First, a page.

- The Washington Times - Wednesday, January 29, 2003

Guatemala, Honduras, Poland, Peru and El Salvador, aware of Mexico's success in getting identification cards to its citizens in the United States, including those here illegally, have begun or are considering issuing cards of their own, federal officials said yesterday.
Known as "matricula consular cards," the digitally-coded documents are being used by Mexican nationals in the United States as legal forms of identification, giving the holders the ability to apply for social services, open bank accounts, cash checks, sign lease and rental agreements, and board airplanes.
The laminated cards, which do not list the holder's immigration status, also are being used as a legal form of identification by those stopped or questioned by police. Nearly a million of the cards were issued last year by the Mexican government to Mexican nationals now in this country.
In the wake of the Mexican program, Guatemala began issuing similar identity cards last year known as the "Tarjeta de Identificacion Consular." It plans eventually to make them available to the estimated 327,000 Guatemalans living in the United States.
Honduras, Poland and Peru have the matter under serious consideration. El Salvador has begun issuing a secure, in-country identification card known as the Documento Unico de Identidad (DUI), but has not said whether it will expand the program.
While Mexican President Vicente Fox has been unsuccessful after the September 11 attacks on America in getting new amnesty agreements, he has overseen an active lobbying campaign by the Mexican government to persuade U.S. mayors, police chiefs and bank presidents to accept the cards as legal identification.
Hundreds of state and local governments, along with 798 police agencies and 74 banks, now accept the cards for identification purposes despite warnings by federal law-enforcement authorities of potential widespread fraud involving the cards.
The Mexican lobbying effort first targeted U.S. banks that hope to cash in on some of the $9.5 billion sent home last year by the Mexican nationals in this country unable to open bank accounts because of a lack of proper identification.
Wells Fargo Bank was the first to accept the card, approving its use in 2001. At the time, the bank said the decision was made with the support of the Bush administration and the Treasury Department.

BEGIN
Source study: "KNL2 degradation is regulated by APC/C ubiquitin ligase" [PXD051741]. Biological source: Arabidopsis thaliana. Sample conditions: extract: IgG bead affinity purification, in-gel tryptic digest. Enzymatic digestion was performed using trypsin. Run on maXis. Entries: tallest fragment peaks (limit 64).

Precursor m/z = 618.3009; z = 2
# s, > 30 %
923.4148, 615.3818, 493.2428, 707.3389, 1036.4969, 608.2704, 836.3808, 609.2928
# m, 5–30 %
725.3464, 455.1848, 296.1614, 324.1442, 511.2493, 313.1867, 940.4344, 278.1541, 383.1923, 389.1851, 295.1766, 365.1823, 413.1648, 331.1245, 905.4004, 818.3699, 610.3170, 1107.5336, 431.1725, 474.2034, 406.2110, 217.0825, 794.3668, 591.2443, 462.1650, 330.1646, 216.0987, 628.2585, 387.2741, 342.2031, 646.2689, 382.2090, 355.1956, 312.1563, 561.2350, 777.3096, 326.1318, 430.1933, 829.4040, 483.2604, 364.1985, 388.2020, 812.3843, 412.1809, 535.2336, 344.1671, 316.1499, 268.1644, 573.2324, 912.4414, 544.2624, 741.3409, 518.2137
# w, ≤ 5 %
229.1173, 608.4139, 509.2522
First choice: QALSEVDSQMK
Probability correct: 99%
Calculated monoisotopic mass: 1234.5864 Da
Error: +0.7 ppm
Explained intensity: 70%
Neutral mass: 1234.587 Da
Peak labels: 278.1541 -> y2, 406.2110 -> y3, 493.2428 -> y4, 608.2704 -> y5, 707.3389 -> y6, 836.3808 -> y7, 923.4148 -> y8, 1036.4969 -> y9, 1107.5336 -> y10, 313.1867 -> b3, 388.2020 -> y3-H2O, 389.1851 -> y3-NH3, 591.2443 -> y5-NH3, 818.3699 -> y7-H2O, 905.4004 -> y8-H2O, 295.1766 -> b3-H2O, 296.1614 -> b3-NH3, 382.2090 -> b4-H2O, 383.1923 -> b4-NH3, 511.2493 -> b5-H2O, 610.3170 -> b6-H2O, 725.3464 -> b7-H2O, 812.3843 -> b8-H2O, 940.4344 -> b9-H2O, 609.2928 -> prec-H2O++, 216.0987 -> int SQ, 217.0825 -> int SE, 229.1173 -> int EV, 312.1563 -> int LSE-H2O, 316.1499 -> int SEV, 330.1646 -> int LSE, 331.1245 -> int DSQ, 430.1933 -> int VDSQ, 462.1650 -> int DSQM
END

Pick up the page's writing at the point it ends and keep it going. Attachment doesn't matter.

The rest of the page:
Ironically, no major bank in Mexico lists the "matricula consular card" among the official identification documents they accept to open an account, and the cards are recognized for identification purpose in only 10 of Mexico's 32 states and districts.
In a report released yesterday, the Washington-based Center for Immigration Studies (CIS) said the Mexican government undertook an aggressive grass-roots lobbying campaign to win acceptance of the cards, especially in areas where Mexican illegal aliens are concentrated.
The report, by Marti Dinerstein, said the objective was to achieve quasi-legal status for the 3 million to 5 million Mexican illegal aliens in the United States without waiting for now-stalled amnesty legislation.
According to the report, the card is useful only for illegal aliens, since legal immigrants, by definition, have U.S. government-issued documents. The report also said Mexico cannot guarantee the security of the cards since the government does not authenticate the documents used to obtain them against computerized data files in Mexico.
The report also said safeguards are not in place to prevent the issuance of multiple cards to the same person, noting that the U.S. Immigration and Naturalization Service already has reported finding several cards in different names issued to the same person.
"Mexico's marketing of its consular cards is a direct challenge to U.S. sovereignty," Miss Dinerstein said at a press conference. "By aggressively lobbying state and local governments to accept them, Mexico is changing America's de facto immigration policy in lieu of congressional action.
"And it has been doing so while the U.S. government watched or even gave its consent," she said, adding that acceptance of the cards sets a precedent that makes it almost impossible to reject similar cards from other countries.
The cards cost $29, are valid for five years and can be obtained from any of the 47 Mexican consular offices in this country with a birth certificate, official ID photo and proof of U.S. residence.
About the size of a driver's license, they contain the bearer's photo, name, address, date and place of birth, signature and the official seal of Mexico.
Last week, the General Services Administration suspended recognition of the cards at federal facilities pending an investigation. The GSA said once the probe is completed, a recommendation would be made to federal law enforcement and security agencies to ensure the cards' integrity and security.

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